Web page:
Two years ago, I wrote about the waste of pharmaceuticals caused by the inability of facilities and individuals to recycle unused medications. Now Colorado is taking a step towards alleviating the problem with Senate Bill 115. The Colorado Senate approved the bill last month, and now the House has approved it too, sending it back to the Senate for possible amendments. Senate Bill 115 allows licensed health care facilities to donate unused medications if a patient dies or is discharged, without having to obtain permission from the patient or the patient’s next of kin. The medications can be donated to other patients at the facility, or to nonprofits like Doctors Without Borders. Currently, the medications are destroyed – wasteful any way you look at it.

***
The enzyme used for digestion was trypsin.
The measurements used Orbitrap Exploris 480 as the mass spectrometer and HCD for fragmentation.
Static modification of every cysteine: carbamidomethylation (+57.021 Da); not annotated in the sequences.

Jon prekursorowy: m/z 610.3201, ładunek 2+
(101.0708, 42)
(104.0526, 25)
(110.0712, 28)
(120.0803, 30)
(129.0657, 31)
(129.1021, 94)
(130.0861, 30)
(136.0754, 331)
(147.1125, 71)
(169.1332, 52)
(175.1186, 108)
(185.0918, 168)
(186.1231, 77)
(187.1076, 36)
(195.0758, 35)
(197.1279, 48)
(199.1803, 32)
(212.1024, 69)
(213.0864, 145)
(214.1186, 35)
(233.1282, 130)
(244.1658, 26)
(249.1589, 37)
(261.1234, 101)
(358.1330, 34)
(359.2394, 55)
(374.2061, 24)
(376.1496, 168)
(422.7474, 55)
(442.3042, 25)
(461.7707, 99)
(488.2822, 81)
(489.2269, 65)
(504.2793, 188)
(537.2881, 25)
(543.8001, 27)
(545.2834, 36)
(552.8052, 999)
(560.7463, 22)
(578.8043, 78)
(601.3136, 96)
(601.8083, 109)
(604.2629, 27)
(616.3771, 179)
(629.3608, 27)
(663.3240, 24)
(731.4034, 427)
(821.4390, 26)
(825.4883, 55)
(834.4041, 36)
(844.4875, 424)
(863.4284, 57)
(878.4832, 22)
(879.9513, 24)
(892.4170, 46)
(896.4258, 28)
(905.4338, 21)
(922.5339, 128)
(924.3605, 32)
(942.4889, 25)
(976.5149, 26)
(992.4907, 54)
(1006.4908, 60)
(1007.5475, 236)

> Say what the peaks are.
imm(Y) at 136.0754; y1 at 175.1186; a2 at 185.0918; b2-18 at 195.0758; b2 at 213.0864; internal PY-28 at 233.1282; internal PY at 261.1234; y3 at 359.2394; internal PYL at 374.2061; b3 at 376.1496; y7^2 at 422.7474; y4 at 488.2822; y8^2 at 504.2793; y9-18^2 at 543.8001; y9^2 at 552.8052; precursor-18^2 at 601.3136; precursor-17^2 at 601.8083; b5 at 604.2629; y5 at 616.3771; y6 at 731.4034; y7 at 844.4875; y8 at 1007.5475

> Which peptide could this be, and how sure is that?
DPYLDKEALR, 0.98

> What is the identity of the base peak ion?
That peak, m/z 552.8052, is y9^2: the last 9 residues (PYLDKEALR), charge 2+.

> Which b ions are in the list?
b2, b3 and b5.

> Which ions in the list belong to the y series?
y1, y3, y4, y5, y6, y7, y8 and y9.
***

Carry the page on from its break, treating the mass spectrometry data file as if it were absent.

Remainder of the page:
Senate Bill 115 specifically addresses the medical needs of the people in Haiti, and was written to make it easier for facilities to donate unused medicine to be dispensed by licensed pharmacists working in disaster areas. But I’m glad that the provision was also included to allow the facilities to transfer the medication to other patients as needed. Ultimately, I’d like to see us reach a point where medication waste is virtually eliminated. Tamper proof medication bottles that allow pills to be removed but not re-inserted, or a switch to only using blister packs for pills, could allow even partially used prescriptions to be returned to pharmacies for redistribution. And with the cost of prescriptions becoming more of a barrier between patients and needed treatment, the destruction of perfectly good unused medication seems like a travesty.